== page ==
Al Batt: Secret sauce includes the sweat of summer

Published 10:00 pm Tuesday, June 5, 2018

Tales from Exit 22, By Al Batt

Well, we wanted to see other seasons.

That doesn’t always go well. Summer doesn’t always agree with us.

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It was hotter than a dollar store frying pan. It’s our fault. We wished too hard for heat during the winter.

I knew it was hot when the backyard wading pool melted.

Someone said that Christmas should be in the summer when the weather is nicer, but who wants to see Santa in a speedo?

Summer is when parents realize that teachers are underpaid and we’re reminded to cover up certain parts of the body. The brilliant white lights are blinding. Shorts allow legs to shine brightly. We wish our teeth were that white. It’s when the snow is warmer than in winter. Our snow removal plan in Minnesota is called June.

What is your favorite part of summer? Mosquitoes, gnats, blackflies, high humidity (it was so humid, all french fries became curly fries), dumb dew point, storms (hail, wind, lightning) or all the warnings and watches? The weather can be so nice that it makes me wonder why so many insects want to get into my house. Then I remember, it’s to eat me! Mosquitoes do exploratory drilling, proving that it’s the little things that matter, especially when it comes to driving someone crazy. People who wouldn’t harm a fly are willing to torture a mosquito. Bug zappers might be entertaining, but they are indiscriminate killers that don’t make a dent in the mosquito population. One, two. Buckle my shoe. Three, four. Shut the door. Five, six. Check for ticks.

Or do you prefer the things that don’t try to kill you? Running through lawn sprinklers, no school, festivals, celebrations, fairs, and air conditioning. I’ve few fond memories of the first air conditioner I lived with. It went out more often than I did.

Maybe your favorite ingredients of summer are picnics, swimming, boating, fishing without having to cut a hole in ice, sweat and sunburn. Mowing the lawn and losing battles to dandelions and creeping Charlie. Anyone who mows a lawn knows a yard is more than 3 feet. I want to measure grass with a yardstick.

Gardening offers a buffet to insects, rabbits and groundhogs.  Tomatoes work the opposite way that traffic lights do. Green is no, yellow is wait, red is go. Gardening is 10 percent planting seeds and 90 percent pulling weeds. Picking raspberries becomes the Game of Thorns. People who think they can run the world should try managing a small garden first.

Our roads become close captioned. Signs indicating roadwork are everywhere. Road construction offers an opportunity to walk in hot oil used to patch roads and pavement. Potholes are Minnesota speed bumps.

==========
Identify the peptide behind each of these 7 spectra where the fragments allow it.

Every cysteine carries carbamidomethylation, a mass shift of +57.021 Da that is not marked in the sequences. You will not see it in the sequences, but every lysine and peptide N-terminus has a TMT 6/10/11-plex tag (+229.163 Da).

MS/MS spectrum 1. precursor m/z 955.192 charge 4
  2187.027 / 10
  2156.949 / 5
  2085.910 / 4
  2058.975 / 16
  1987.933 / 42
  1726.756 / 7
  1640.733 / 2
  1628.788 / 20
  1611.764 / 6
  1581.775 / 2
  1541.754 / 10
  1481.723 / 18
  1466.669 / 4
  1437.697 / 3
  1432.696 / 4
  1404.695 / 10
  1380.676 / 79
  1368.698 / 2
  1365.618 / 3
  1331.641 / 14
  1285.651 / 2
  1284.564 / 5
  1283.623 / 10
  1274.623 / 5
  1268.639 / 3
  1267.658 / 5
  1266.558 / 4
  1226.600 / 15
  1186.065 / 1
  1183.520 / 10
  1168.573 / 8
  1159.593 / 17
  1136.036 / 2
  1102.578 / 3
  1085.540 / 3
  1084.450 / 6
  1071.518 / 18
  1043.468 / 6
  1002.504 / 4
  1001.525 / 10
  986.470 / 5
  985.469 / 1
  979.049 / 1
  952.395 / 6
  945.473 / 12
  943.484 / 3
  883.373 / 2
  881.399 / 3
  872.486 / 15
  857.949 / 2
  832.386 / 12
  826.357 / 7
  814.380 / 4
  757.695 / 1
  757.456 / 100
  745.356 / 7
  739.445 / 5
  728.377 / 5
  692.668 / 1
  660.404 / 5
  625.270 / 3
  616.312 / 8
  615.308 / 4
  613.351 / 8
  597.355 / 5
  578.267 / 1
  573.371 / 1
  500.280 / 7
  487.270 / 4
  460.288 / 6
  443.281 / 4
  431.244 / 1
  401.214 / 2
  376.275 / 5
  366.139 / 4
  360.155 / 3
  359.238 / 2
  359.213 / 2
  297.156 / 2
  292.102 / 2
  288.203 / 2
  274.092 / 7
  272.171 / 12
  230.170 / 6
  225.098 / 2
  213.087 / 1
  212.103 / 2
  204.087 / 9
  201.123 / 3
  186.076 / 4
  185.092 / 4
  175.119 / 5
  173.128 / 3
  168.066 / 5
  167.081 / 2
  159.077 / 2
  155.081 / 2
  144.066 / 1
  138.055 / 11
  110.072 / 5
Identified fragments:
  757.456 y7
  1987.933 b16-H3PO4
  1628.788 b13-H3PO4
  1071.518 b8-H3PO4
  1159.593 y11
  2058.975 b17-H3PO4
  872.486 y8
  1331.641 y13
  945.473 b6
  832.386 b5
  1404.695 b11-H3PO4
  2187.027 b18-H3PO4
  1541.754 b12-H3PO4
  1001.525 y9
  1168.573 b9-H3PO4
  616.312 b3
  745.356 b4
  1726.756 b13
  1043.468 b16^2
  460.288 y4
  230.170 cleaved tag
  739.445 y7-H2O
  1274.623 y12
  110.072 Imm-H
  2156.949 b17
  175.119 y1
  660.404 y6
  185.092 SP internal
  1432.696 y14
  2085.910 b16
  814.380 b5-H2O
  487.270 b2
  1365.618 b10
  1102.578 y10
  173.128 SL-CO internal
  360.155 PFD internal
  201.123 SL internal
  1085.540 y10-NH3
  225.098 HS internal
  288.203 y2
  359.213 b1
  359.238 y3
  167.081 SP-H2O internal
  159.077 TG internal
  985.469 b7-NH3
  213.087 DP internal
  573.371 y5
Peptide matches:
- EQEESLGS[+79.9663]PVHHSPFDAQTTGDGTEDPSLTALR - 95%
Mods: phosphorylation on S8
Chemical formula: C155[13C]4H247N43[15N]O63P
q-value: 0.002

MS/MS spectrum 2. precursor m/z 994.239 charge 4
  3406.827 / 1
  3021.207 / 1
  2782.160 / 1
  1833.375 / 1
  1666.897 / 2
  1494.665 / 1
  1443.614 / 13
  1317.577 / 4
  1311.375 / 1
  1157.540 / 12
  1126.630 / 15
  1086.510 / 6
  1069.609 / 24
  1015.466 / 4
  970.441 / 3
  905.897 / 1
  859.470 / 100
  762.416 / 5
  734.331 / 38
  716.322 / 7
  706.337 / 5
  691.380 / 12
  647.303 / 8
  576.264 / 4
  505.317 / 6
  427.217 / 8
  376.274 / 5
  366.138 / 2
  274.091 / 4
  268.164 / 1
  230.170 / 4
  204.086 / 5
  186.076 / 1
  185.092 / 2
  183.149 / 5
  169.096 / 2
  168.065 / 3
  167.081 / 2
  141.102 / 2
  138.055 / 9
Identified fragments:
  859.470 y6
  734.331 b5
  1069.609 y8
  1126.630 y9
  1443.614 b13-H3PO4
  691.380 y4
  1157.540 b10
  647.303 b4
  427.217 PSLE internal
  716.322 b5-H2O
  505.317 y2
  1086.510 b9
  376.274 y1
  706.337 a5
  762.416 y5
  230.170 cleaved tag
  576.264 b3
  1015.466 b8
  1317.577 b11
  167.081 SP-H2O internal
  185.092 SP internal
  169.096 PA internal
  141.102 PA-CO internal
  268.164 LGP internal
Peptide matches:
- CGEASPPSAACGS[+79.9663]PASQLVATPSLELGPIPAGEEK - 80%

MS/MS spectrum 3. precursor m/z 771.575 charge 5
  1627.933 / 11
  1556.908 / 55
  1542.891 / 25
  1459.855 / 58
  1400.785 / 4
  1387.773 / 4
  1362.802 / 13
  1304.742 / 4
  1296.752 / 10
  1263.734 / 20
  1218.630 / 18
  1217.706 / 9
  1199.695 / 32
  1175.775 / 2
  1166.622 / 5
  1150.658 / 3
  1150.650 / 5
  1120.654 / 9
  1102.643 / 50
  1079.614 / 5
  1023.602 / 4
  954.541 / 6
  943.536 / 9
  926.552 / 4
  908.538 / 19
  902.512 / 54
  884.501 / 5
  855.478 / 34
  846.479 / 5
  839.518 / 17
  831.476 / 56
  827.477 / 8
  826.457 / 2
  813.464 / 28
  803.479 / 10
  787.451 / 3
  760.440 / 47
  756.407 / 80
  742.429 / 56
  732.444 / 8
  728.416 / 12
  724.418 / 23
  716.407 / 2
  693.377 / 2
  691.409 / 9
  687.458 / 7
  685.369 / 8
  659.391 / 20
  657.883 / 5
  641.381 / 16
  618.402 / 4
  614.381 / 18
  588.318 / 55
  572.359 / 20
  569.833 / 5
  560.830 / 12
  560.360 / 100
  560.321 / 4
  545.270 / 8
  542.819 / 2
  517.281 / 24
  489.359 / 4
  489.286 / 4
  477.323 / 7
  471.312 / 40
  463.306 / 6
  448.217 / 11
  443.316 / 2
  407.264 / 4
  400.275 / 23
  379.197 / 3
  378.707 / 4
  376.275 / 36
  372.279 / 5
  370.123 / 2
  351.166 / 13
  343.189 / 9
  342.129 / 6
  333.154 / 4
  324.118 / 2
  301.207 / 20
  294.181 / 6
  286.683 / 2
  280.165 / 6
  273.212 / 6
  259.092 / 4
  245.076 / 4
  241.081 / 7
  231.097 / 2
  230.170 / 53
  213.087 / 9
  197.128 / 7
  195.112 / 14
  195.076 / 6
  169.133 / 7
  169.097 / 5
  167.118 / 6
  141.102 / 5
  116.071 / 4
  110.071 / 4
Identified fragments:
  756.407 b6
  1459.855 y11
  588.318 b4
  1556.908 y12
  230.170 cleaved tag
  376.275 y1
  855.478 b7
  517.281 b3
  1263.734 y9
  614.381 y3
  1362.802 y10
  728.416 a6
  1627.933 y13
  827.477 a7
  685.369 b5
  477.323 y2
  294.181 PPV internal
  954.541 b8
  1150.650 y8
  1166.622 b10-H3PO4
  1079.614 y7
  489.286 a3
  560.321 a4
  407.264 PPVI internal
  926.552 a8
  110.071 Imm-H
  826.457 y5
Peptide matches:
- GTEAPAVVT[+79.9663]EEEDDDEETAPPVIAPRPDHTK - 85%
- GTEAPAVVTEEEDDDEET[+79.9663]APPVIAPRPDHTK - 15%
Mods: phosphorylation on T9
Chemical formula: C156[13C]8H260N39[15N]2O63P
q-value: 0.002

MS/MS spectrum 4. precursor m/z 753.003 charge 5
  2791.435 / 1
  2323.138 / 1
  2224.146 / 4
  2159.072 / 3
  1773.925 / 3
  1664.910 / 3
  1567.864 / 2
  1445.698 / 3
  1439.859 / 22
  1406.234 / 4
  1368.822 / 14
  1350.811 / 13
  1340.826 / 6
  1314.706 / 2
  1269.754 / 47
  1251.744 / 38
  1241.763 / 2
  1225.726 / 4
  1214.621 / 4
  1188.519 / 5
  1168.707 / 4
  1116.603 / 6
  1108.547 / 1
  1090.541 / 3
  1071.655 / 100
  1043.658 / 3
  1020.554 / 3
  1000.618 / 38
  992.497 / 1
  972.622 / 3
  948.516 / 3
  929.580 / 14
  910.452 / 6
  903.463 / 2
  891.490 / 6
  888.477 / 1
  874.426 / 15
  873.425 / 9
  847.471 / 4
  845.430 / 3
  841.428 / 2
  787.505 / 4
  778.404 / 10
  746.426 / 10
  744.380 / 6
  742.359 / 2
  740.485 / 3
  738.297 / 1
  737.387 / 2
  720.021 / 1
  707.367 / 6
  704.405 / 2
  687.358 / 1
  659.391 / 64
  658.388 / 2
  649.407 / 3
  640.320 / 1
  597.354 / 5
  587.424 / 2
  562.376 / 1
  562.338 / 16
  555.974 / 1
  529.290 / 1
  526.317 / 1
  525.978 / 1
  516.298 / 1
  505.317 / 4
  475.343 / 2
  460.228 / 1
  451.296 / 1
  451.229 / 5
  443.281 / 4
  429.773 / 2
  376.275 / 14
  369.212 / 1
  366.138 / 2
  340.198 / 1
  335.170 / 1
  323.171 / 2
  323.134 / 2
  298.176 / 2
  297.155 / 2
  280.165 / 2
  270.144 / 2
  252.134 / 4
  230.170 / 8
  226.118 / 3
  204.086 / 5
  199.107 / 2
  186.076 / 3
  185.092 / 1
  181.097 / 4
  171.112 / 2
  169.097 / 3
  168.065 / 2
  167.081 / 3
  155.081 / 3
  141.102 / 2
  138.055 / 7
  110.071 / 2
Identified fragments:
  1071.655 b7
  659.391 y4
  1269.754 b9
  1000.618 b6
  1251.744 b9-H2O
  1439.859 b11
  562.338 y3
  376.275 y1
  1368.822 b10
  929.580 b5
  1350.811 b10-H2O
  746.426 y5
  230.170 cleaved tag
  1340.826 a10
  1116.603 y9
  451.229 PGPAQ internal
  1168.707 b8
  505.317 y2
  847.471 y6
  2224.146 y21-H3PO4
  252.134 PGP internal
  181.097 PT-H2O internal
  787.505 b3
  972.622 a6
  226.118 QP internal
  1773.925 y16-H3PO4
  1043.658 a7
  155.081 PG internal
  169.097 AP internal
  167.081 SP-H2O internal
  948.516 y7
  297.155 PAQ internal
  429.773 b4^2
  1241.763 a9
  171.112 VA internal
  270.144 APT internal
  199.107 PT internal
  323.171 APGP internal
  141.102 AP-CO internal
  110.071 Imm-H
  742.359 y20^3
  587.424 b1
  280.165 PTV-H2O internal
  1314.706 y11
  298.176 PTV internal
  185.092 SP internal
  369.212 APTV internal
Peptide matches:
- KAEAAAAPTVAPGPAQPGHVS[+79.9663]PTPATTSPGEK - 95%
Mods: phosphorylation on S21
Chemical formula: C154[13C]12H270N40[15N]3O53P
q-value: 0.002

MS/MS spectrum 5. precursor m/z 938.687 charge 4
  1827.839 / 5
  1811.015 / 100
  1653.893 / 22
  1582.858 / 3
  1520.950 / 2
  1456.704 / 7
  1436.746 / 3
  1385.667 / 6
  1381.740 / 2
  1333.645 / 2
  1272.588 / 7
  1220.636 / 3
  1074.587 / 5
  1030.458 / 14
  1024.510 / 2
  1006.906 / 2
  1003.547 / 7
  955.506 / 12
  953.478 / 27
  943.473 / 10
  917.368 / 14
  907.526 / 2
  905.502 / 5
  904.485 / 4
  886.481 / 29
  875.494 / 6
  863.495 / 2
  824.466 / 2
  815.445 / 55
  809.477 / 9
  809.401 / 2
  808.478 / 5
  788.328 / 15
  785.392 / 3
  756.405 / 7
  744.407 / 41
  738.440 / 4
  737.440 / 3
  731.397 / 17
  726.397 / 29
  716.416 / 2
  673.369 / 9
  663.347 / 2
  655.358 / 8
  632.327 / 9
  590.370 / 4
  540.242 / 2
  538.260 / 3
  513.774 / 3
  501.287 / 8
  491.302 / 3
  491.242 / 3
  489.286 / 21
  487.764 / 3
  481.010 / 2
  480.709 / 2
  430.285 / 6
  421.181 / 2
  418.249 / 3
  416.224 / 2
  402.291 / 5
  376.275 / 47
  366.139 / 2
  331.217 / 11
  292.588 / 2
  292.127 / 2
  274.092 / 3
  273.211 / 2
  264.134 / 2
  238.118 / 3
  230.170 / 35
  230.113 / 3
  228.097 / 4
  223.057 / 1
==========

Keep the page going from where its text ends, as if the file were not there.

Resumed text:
The athletic partake of golf, softball, baseball, pickleball, bicycling, running and hamstring pulls.

Singing crickets, flowers and birdsongs. Hummingbirds made of air buzz by. Cardinal karate is practiced on a bird’s image in window glass. A 4.6-inch long house wren has a 46-foot personality. That wren teaches me a lot, but I have no idea what it is.

I enjoy getting a chance to say, “Hot enough for you?“ It’s a phrase I’m trying to use more in the winter.

A neighbor told me that he had summer cows. “Some are black and some are brown,” he’d say with a cackle.

My father welcomed the summer warbler. It was his nickname for the yellow warbler, a tiny bird with more yellow than bird. A friend claims the bird sings, “Feet, feet, feet; smell my feet.”

Summer sausage is an American term for any sausage that can be kept without refrigeration until opened. Even during the summer.

I love memories of the sound of a screen door swinging shut with a whack and of bouncing a lively rubber ball off the front steps of the house, which produced a variety of hits as if they were struck by a bat. The worst thing that could happen to me wasn’t dropping one of those balls. It was catching a dreaded summer cold or getting the flu. For some reason, we catch a cold and get the flu.

I appreciate not having to wear a jacket. I take one with me anyway because I was brought up that way. Besides, many a summer day has cleared up cloudy with a dry drizzle.

Summer, as every season will, comes when it wants and leaves when it chooses.

No matter what the season, the weather is out to get us and printer ink will still be too expensive.

Al Batt’s columns appear every Wednesday and Saturday.